Each clip comes with accurate English subtitles, so you can follow along with what’s happening. But if you get stuck, you don’t have to reach for a dictionary or wish you had your native language subtitles at hand: Instead, you can just click on the word you’re not sure about to see its meaning.

The information card that pops up won’t take you out of your video, and it’ll show you the in-context meaning of the word (the specific definition that’s being used in the current situation), along with text and video examples. You can add these words as flashcards and review them with personalized quizzes that include chances to speak your answers on the iOS and Android app.

As you keep watching, your brain will get used to the sounds, and you’ll absorb more vocabulary in context. With enough practice, you’ll soon start picking up on words even without glancing at the subtitles. Eventually, you can graduate to removing subtitles completely–and you’ll get way better at understanding real-life English conversations (which, of course, have no subtitles).

4. Designate an “English only” space or time.

Are you planning to turn your entire house into an English immersion experience? Or can you only change a section of it?

The more space you have filled with English things, the more effective this learning method is. If your whole house can be filled with English books, movies, music and other materials, that’s the best possible situation.

If you’re overwhelmed by the idea of being constantly surrounded by English, you can choose a certain room in your house to turn into your learning area. Any time you enter that room, your brain will know that it’s time to switch to English.

You can also choose a certain time to switch to English instead of (or along with) a physical space. Choose one or two hours every day to immerse yourself in English. Then actually do it! That means for that hour or two, you can only speak, read and write in English.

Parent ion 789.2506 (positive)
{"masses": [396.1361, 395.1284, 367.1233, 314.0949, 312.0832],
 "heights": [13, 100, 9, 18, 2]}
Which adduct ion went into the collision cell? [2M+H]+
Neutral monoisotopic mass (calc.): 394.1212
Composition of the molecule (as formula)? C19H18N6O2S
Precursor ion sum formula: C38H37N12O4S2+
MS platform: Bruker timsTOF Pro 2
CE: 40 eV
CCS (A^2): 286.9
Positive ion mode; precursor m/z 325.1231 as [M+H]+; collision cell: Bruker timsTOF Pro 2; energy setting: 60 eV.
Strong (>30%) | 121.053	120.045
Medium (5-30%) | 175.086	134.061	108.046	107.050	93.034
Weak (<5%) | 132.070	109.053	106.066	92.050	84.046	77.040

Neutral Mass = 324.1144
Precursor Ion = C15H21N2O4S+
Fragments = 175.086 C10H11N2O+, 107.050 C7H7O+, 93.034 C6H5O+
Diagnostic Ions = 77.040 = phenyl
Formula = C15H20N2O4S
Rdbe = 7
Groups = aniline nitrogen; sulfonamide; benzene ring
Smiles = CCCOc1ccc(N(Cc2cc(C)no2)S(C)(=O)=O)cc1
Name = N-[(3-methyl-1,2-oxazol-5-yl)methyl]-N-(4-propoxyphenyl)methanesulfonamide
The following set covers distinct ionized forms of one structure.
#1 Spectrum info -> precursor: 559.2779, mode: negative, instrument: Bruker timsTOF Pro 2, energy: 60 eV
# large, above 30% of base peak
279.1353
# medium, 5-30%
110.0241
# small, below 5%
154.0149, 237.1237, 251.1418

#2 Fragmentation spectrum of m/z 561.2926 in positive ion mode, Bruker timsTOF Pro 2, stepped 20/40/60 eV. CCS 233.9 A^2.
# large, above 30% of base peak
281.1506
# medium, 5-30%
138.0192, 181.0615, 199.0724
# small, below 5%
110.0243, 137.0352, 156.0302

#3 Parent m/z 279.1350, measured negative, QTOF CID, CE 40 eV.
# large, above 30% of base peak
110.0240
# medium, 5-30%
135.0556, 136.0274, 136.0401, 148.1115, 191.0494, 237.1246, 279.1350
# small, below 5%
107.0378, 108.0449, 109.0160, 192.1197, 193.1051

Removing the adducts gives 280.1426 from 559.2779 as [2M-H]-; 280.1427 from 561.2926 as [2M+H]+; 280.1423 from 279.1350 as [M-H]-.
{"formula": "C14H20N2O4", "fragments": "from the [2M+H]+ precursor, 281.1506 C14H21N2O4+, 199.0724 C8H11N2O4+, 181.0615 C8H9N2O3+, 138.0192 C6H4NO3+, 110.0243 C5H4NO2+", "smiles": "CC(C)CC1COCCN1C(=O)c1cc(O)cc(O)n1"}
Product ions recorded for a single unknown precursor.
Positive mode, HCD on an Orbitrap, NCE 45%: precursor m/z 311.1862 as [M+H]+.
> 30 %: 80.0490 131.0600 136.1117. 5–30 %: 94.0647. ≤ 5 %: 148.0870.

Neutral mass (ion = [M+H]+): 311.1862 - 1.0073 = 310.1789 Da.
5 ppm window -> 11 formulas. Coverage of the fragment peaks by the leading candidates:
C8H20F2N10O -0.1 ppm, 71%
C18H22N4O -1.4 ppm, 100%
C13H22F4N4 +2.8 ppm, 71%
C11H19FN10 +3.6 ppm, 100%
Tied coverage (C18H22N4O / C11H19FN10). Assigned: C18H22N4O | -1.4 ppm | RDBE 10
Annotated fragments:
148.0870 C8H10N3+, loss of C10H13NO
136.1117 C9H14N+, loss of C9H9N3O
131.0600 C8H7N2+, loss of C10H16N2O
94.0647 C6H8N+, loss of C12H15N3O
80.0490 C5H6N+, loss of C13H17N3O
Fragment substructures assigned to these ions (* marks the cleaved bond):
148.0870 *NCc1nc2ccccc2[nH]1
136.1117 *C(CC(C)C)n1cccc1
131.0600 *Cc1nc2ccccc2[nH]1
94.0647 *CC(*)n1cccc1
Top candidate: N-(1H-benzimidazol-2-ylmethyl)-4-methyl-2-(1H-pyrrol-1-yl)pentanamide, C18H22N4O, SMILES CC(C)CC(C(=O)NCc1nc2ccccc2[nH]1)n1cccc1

You could fill this time with all things English: English books, English TV shows or even an English course that allows you to gain a skill while practicing English.

It will be tough at first to have an English only time, but you’ll get used to it!

5. Fill your house with English reading materials.

What do you read in your spare time?

You might be in the middle of a good book. During quiet moments you might pick up a magazine you have lying around.

Now imagine how much English practice you would get if each of these books and magazines were in English! Go around your house and make a few changes:

  • Get a subscription to a new magazine or newspaper in English. You can find some great ideas for English magazines for any interest in this article. The British newspaper The Guardian delivers to a number of other countries, while some services let you have newspapers delivered nearly anywhere in the world. Many magazines like the classic TIME Magazine only deliver to the US, but you can also find digital versions on the app store on iOS or Google Play.

If you are in the US, Magazine Line is a cheaper option for finding and subscribing to magazines. They offer big discounts (savings) on a lot of popular English-language magazines, and sometimes more if you happen to be a college student.

  • If you can, get English products and brands, too! Even simple items like instant oatmeal or cereal are excellent because they use easy-to-understand instructions and other writing. You might not think something like the back of a cereal box will help you learn English, but many childhood mornings in English households are spent reading them.

Change your home (or a special area of your home) into an English household. Your goal is to see English all around you!

6. Find friends to learn with you.

Learning alone is fine, but learning with someone else is even better.

Get a friend or two to work with you on your new English immersion project, and you’ll all benefit. You’ll help each other follow the rules (like pointing out when you cheated and used your native language for a word you don’t remember!) and make the learning process more fun.